When Your Food Has a Date 

Do you throw out your food when its besbefore date has passed? Wait, was that best before date, or an expiration date? Is there a difference? Shouldn’t you just throw out all food once the date on the label has passed? It turns out maybe not and we may actually be creating unnecessary food waste. 

We asked Dr. Sylvain Charlebois, Professor and Scientific Director at Dalhousie University, to answer our questions and clarify the difference between date labels used in Canada  

What is the difference between a best before date and an expiration date? Aren’t they the same thing?  

Dr. Charlebois: “They are not the same thing. Best before dates are used for prepackaged goods. It is essentially a quality indicatorTaste, freshness of a food product, nutritional value, or anything else claimed on the package should be preserved, if the product is properly handled. Best before dates only apply to unopened shelf-stable products and essentially tell a consumer that the food will keep its quality until the listed dateA product can be sold after best before dates, most often at a discount. An expiration date, on the other hand, will indicate when a product should not be sold, bought or consumed. The product should simply be discarded if the expiration date has passed. 

Are there other types of date labels? 

Dr. Charlebois: “There are a few other types of date labels such as, ‘sell by’, ‘prepared on’, ‘freeze by’ and ‘manufactured on’ dates. These types of date labels are voluntary, meaning that they can be put on a food label so long as they aren’t misleading to consumers and they meet labelling requirements.”  

Are different date labels used on different food products? Who or what decides this? 

Dr. Charlebois: “In compliance with labelling rules, the food manufacturer or the retailer will determine if the product has a best-before date of 90 days or less. Manufacturers may also state terms like use by instead of ‘best before. They determine this date based on type of product, how it is processed, packaged and stored, and how long the product will keep it’s taste, freshness, nutritional value, or any other qualities if left unopened.” 

“If a food has a greater shelf-life than 90 days, it doesn’t have to be labelled with a best before date or any sort of storage information. These foods are typically canned, or dry – such as pasta – or frozen foods.” 

Who determines how long a food product is healthy for?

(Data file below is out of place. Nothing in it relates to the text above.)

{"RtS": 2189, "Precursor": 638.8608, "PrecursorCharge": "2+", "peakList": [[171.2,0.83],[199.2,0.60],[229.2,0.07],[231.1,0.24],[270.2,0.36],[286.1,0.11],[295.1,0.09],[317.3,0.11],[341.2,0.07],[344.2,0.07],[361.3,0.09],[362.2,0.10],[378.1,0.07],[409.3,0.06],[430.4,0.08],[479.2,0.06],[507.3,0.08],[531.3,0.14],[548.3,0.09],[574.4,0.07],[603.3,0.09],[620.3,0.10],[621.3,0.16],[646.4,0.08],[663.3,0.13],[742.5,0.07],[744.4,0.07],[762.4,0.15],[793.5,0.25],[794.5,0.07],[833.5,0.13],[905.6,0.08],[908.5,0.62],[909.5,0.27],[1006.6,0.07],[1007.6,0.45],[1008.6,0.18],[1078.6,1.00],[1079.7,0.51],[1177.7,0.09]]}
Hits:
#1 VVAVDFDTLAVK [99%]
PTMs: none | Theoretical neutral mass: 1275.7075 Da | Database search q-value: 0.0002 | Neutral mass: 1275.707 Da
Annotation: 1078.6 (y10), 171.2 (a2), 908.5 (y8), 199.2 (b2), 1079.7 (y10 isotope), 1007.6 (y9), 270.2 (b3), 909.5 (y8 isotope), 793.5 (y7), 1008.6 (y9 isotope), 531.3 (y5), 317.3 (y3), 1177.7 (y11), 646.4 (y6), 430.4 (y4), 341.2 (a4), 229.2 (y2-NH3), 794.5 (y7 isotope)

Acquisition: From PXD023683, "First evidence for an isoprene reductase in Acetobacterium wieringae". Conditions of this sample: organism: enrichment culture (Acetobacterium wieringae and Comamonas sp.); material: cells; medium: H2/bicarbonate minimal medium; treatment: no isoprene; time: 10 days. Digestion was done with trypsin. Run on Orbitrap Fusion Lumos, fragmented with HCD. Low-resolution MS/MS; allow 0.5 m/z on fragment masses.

Dr. Charlebois: “The best-before date of food products is not set out in regulations, it is up to the food manufacturer to decide. Although, Health Canada does have regulations relating to the safety and nutritional quality of foods sold in Canada. The Canadian Food Inspection Agency is responsible for inspecting foods and enforcing these rules to ensure that all food sold in Canada are safe. 

Are foods safe to eat after this date if they still look and smell edible?   

Dr. Charlebois: “Foods past their expiration date are absolutely not safe to eat. Unlike expiration dates, a food product is safe to eat even after the best before date has passed. Best before dates do not indicate food safety. However, the food may lose some of its freshness and even some of its nutritional value and flavour may be lost. Despite all this, consumers should trust their senses. If in doubt, throw it out. Also, with a compromised immune system, you should not take any chances either. The most important risk manager in the entire food chain will always be the consumer. Take proper precautions.   

What do the different date labels look like so I can spot them while I’m grocery shopping? 

Dr. Charlebois: “The challenge is that the best before date may appear anywhere on the package, so consumers need to look for them. But, the best before date should always appear with the words ‘best before’. The month and day must always appear on the label, but the year doesn’t have to be mentioned, so consumers should be careful. If the year is included, the year must appear first, followed by the month, then the day. The month has to appear in both English and French languages or has to be indicated by a specific symbol that is bilingual. As an example, if the expiration date is April 13th 2019, it would appear on the label as ’19 AL 13’ or ‘AL 13’. 

“Some shelf-stable products like honey or sugars, or canned and dried foods, like I mentioned earlier, may not have a date on the label. There are also certain foods that are excused from the requirement to have a best before label, including prepackaged fresh fruit and vegetables, prepackaged individual portions (such as those served by airlines), prepackaged individual servings sold in vending machines, and prepackaged donuts. 

If you want to know anything else about date labelling in Canada you can check out the Canadian Food Inspection Agency website for more information.” 

Packaged foods that have a best before date are safe to eat after that date, although it may have lost some of its flavor or freshness. Foods with an expiration date should not be eaten after the date has passed. Use your senses and when it doubt about the safety of food, throw it out.